Insolvency Policy and London Transport - St Pancras, trains, and pints

This entry does not relate to the recent Metronet administration. Instead, it relates to the formulation of insolvency policy, specifically in the 1970s, and with reference to the Cork Committee. Some years ago Professor David Graham QC told me that the phrasing and language for the s.214 Insolvency Act 1986 wrongful trading provisions were discussed by him and the late Mr Alfred Goldman whilst they were on a train from Mill Hill Broadway to St Pancras station (pictured). Professor Graham at that period in his career was frequently instructed to appear on behalf of bankrupts in court seeking their discharge. The relevant legislation at the time was s.26 of the Bankruptcy Act 1914 which provided a series of badges of misconduct that the court was required to take into account on such applications. Amongst these were such matters as whether the bankrupt had contributed to his insolvency by rash and hazardous speculations, or by unjustifiable extravagance in living, or by gambling, or by culpable neglect of his business affairs. But the most important badge for this blog entry was "that the bankrupt has continued to trade after knowing himself to be insolvent." The primary test was whether in all the circumstances his conduct ought to be regarded as unreasonable. 

In the course of what must now be regarded as a momentous train journey Professor Graham suggested to Mr Goldman (both working on Cork) that it was anomalous that whereas in winding up matters there was the concept of "fraudulent trading" there was no such concept of unreasonable trading. The burden of proof in fraudulent trading, both a criminal and civil matter under the same section, was regarded at the time as extremely difficult for a liquidator to discharge, requiring even in the winding up a criminal standard of proof.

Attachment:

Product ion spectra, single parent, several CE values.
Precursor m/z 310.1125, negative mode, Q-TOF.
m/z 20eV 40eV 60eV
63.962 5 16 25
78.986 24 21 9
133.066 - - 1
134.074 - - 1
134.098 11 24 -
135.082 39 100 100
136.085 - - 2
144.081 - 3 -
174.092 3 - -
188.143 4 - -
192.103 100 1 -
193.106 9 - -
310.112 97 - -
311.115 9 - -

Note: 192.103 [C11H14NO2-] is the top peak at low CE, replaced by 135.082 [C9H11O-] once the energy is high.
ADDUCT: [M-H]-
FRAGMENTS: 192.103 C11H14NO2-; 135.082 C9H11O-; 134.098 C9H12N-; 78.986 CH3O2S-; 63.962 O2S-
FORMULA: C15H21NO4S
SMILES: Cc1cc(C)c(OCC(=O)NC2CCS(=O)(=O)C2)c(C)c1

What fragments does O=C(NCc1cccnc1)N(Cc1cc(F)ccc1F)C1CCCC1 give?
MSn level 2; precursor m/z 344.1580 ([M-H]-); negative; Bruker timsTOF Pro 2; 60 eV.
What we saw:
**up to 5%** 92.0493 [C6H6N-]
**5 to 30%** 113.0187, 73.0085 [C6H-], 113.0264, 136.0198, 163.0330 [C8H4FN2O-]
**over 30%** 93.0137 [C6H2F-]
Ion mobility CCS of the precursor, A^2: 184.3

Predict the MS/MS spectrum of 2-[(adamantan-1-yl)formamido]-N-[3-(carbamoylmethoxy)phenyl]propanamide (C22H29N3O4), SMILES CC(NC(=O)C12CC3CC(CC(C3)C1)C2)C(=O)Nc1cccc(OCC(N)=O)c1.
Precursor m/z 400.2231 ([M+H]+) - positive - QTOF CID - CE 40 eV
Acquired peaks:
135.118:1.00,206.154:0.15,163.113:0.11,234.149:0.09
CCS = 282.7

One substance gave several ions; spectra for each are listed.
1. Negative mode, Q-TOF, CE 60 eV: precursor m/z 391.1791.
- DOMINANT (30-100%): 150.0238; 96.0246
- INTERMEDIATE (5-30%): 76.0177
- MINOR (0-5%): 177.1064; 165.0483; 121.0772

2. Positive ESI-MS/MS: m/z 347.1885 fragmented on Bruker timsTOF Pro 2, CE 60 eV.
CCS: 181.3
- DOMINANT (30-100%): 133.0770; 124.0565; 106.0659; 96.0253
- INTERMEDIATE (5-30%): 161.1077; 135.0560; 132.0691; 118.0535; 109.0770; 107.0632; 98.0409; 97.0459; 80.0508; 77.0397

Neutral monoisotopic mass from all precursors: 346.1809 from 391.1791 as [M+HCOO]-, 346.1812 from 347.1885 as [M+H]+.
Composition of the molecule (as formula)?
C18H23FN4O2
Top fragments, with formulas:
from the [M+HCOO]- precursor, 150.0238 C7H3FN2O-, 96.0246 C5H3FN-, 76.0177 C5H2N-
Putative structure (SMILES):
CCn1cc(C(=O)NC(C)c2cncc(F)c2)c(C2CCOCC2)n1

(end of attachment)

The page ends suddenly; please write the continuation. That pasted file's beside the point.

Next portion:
The upshot was that Professor Graham came up with the idea that to overcome the anomalous situation with bankruptcy there should be a concept of unreasonable trading in winding up matters. Even then Professor Graham could be prolix and Alfred Goldman retorted, quite bluntly, "why do we not suggest the introduction of a new concept into winding up to be known simply as "wrongful trading."" Professor Graham has always believed that behind Goldman's suggestion was the need for a blunt Anglo-Saxon word rather than the more wooly "reasonable" adjective. 

In another London transport and insolvency law policy development we can turn to the drinking and commuting activities of one of our most learned insolvency professors. As UCL's Professor Robert Stevens notes in his contribution to the 2006 edited collection Company Charges: Spectrum and Beyond (Getzler, J & Payne, J (Eds). Company ChargesSpectrum and Beyond. Oxford University Press, Oxford, 2006,) Professor Sir Roy Goode QC states in his third edition of his Principles of Corporate Insolvency Law that the ten percent fund for unsecured creditors (an arbitrary figure of ten percent according to Professor Stevens) has its genesis in a "conversation over two pints of beer he [Sir Roy] had at St Pancras Station with a member of the committee." In the same collection (at page 13, footnote 7) Sir Roy takes up the story in his own words, "The origin of this recommendation is not generally know - even to members of the Insolvency Law Review Committee itself! It was the present writer, who, while serving on the Legal Panel set up by the Committee, lightheartedly suggested it to a member of the Committee, as a means of taking some heat off the floating charge, whilst passing the time in conversation on the train home after cerebral stimulation in the shape of a couple of pints of beer at St Pancras Station..."

London transport and in particular St Pancras Station, it seems, has had a hitherto unknown influence and impact on the formulation of insolvency policy. If there are any defects in that policy we know who to blame. (London transport not the learned professors!)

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